- The Early Years
The Early Years
The LADDERS program was born out of a philosophy that developmentally disabled persons deserve to be viewed as individuals, each with his or her personal patterns of talents and challenges. Each person merits the opportunity to be carefully evaluated and to receive the quantity and quality of services necessary to allow that individual to reach his or her maximum potential for independence and personal growth, regardless of economic, social and ethnic background. In achieving these goals, LADDERS sought to enlist the expertise of highly trained professionals with outstanding skills in their respective fields and brought those professionals together to work as team in assessing the needs of each person, recommending and providing appropriate interventions, assisting families to seek and obtain needed services, and providing ongoing support and advocacy.
In 1981, Dr. Bauman was hired, by Youville Hospital in Cambridge, to supervise the outpatient pediatric unit. In persuading the hospital administration to develop a full scale out-patient clinic that would see a child with any type of neurological condition, she expanded the patient population beyond the existing client base of children with cerebral palsy. At that time, the seed of the eventual LADDERS clinic was born.
In January 1997, LADDERS joined the Pediatric Service of the Massachusetts General Hospital. This affiliation with MGH benefits and enhances LADDERS in that the program moves to a non-profit environment allowing for philanthropic support, the program becomes part of an academic medical center where teaching the next generation of caregivers and researchers is possible, the program partnered with an internationally recognized institution so the professionals working with the program could easily interact and collaborate with other medical specialists.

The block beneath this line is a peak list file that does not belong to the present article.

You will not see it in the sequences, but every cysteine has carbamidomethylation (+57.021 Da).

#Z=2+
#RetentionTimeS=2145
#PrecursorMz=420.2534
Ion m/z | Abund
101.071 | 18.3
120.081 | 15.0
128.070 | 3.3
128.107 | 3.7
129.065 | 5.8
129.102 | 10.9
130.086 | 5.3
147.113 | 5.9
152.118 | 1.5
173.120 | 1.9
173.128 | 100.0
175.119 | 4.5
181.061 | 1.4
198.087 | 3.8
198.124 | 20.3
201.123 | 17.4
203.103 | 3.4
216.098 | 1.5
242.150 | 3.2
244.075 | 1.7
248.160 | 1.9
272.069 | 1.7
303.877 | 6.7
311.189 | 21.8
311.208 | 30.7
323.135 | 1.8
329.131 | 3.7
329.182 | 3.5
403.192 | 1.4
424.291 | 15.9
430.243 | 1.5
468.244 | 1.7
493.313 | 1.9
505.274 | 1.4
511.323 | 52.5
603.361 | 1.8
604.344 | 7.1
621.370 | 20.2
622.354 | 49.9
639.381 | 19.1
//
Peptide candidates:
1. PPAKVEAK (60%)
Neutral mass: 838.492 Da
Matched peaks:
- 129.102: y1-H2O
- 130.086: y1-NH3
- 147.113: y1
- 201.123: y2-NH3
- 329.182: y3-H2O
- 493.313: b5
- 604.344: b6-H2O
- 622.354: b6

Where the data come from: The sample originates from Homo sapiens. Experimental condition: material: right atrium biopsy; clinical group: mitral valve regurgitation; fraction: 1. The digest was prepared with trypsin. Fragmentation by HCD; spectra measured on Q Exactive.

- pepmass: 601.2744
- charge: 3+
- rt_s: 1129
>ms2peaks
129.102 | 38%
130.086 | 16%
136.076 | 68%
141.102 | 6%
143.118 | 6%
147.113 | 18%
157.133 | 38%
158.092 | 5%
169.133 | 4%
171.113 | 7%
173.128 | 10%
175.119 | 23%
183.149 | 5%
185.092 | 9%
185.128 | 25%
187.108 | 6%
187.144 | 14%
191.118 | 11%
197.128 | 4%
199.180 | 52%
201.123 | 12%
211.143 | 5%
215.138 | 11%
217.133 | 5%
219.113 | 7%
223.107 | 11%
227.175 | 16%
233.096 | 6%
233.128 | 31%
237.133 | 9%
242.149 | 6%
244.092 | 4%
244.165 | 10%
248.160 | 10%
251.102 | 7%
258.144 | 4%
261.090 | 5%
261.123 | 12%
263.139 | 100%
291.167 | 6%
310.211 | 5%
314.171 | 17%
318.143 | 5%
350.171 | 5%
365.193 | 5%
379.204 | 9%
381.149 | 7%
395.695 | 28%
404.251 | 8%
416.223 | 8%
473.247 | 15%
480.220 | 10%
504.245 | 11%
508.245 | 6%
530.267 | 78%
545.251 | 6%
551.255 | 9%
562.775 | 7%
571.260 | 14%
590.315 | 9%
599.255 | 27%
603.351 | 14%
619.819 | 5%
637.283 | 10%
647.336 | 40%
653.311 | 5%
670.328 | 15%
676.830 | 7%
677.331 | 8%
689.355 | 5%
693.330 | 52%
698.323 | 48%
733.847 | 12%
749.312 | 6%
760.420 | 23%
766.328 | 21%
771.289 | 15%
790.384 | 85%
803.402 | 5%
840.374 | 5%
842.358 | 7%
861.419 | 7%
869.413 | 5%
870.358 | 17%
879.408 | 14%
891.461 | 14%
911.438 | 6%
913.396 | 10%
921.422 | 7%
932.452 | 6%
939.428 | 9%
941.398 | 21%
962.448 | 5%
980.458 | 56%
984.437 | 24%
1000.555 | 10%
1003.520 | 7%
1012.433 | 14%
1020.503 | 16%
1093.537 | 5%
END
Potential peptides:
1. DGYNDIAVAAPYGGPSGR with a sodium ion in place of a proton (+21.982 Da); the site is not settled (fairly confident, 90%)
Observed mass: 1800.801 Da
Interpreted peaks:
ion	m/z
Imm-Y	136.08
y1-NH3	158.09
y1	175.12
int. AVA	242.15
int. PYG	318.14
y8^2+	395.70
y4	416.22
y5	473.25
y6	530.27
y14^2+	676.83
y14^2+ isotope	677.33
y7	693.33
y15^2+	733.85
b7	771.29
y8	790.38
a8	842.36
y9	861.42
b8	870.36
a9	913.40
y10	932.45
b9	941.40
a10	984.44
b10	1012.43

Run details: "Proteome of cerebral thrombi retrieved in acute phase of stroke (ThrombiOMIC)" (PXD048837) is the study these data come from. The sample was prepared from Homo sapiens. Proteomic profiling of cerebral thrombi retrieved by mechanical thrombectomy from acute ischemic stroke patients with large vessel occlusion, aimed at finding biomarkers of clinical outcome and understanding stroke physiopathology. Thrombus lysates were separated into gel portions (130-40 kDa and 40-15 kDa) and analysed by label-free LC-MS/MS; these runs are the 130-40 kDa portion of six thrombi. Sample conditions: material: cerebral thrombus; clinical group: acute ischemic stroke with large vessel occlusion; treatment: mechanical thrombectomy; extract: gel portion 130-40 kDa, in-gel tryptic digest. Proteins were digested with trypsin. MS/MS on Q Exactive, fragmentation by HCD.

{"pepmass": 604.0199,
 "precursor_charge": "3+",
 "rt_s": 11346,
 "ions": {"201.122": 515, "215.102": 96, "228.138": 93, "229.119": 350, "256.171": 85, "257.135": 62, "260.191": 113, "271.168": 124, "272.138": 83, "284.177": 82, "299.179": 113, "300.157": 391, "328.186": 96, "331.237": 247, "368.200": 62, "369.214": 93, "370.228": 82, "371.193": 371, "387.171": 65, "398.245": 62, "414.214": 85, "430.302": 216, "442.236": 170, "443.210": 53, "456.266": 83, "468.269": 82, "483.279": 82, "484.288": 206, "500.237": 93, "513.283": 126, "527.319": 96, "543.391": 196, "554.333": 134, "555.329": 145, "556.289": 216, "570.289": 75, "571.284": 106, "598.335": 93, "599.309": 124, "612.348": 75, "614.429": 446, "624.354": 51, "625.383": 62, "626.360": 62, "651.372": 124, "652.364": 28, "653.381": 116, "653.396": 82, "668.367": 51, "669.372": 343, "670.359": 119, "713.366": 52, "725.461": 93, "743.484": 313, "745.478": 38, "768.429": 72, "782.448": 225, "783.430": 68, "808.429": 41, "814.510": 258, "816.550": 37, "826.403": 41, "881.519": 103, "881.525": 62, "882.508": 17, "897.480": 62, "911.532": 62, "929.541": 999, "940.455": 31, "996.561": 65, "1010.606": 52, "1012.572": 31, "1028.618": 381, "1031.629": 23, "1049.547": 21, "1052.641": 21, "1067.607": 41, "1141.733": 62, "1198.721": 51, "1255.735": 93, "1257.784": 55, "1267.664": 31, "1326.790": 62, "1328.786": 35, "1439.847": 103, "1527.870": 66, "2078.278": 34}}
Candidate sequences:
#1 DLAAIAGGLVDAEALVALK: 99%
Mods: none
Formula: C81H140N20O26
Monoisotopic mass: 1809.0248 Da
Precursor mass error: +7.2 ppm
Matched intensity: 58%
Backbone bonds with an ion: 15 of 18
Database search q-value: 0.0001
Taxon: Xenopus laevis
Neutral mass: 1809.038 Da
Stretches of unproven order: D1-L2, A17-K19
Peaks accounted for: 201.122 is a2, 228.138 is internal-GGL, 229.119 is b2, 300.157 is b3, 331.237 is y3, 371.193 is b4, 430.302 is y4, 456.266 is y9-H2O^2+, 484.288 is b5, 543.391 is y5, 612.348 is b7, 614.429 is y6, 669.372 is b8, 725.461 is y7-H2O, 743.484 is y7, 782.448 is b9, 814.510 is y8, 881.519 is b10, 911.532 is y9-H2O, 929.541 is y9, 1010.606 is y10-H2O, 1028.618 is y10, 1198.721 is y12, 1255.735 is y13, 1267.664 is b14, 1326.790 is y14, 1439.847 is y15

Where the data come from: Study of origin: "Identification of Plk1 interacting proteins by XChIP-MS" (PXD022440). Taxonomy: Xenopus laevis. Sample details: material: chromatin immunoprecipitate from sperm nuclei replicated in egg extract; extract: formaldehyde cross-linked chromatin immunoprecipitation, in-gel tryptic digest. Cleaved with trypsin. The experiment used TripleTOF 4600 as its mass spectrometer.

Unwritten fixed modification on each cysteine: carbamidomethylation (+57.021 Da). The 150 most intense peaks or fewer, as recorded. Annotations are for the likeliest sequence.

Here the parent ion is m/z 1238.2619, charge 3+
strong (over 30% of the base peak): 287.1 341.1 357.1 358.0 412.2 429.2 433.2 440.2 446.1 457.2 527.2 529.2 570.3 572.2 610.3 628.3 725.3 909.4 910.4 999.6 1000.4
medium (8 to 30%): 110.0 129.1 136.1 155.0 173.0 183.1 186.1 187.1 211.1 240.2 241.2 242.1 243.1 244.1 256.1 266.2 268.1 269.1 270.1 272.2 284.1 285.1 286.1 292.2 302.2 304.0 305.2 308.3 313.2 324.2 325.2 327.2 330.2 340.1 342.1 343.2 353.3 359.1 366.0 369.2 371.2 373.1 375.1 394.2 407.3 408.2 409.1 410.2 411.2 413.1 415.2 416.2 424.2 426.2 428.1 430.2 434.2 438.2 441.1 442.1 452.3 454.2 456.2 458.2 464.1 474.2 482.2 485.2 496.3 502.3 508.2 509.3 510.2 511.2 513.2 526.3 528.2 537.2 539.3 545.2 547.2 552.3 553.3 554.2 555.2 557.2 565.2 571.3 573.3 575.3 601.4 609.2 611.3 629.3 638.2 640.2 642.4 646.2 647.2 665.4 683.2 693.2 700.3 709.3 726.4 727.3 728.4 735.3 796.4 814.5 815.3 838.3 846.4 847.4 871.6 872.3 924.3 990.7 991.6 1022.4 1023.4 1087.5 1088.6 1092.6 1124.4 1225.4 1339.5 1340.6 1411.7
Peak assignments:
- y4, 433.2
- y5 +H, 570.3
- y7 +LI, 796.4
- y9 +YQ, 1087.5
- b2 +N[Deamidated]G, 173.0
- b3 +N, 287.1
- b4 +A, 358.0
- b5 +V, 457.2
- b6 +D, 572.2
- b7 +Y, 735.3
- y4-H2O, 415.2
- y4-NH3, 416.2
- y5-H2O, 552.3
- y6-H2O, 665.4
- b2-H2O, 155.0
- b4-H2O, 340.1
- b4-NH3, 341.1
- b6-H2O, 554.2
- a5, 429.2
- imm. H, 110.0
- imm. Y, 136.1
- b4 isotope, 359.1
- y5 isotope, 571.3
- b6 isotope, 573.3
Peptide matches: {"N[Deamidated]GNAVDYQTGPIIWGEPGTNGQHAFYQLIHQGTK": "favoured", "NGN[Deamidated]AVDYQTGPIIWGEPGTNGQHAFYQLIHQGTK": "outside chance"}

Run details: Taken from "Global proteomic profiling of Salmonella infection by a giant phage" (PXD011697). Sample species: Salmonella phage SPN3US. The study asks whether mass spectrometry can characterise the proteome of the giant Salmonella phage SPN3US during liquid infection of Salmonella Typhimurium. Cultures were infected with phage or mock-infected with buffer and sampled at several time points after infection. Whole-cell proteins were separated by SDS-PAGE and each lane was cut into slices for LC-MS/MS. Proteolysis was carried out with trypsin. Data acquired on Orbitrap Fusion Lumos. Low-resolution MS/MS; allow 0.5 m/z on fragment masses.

Autism/PDD is now considered a treatable condition and many children can have and deserve a much brighter future than has been believed in the past. Their ultimate outcomes, however, depend heavily on providing early intensive interventions through therapists with a depth of expertise in their field.
The mission of the Lurie Center remains the same as when the first families walked through the LADDERS clinic: to treat individuals and support their families across the lifespan by providing services at the Lexington clinic or through referral to other resources. As a multidisciplinary clinic, the goal of the Lurie Center is to provide services designed for each individual in hopes of finding that brighter future.
Neurobiology of Autism
by Dr. Margaret L. Bauman (Editor), Thomas L. Kemper
In The Neurobiology of Autism Margaret Bauman and Thomas Kemper bring together leading investigators from the field of autism to discuss advances in scientific research that point to a neurobiological basis for autism and to examine the clinical implications of the research.